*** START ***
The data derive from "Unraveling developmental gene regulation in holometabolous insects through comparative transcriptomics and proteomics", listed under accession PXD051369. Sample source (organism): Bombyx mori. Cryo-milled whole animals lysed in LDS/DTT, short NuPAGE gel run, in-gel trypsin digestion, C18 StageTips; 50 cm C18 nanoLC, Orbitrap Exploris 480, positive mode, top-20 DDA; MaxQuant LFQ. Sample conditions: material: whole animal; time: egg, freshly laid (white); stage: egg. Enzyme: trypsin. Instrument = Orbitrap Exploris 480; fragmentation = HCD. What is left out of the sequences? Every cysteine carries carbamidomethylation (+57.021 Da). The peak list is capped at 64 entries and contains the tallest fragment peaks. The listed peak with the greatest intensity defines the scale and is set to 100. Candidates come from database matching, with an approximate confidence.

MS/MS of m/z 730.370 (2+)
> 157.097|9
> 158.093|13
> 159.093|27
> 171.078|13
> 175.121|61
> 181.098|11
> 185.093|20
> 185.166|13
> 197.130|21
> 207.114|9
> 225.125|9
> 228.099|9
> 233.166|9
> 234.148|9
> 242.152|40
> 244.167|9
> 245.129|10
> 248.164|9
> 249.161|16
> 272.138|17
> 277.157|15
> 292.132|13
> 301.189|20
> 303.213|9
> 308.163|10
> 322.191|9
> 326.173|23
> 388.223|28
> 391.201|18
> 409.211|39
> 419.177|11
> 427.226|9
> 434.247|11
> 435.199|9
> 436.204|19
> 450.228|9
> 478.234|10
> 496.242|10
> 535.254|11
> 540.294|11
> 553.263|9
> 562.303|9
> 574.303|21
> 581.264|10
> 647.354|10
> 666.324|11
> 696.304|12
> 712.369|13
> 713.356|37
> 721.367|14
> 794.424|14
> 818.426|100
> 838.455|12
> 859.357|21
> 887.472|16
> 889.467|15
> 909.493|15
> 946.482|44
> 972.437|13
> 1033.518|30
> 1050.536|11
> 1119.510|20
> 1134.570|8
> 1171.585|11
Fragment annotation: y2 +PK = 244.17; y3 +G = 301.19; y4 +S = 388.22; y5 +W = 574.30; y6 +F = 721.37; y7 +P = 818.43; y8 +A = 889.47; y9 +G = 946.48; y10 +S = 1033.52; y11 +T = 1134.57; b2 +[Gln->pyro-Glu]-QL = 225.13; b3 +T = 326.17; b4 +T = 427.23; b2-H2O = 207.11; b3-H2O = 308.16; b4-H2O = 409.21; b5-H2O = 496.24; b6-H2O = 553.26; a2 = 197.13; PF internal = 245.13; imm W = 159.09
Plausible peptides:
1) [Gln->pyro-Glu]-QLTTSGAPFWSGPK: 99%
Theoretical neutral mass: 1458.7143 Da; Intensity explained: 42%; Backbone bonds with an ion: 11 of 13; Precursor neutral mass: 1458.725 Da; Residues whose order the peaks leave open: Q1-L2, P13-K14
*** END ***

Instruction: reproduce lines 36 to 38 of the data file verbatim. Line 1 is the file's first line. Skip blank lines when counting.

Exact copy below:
> 435.199|9
> 436.204|19
> 450.228|9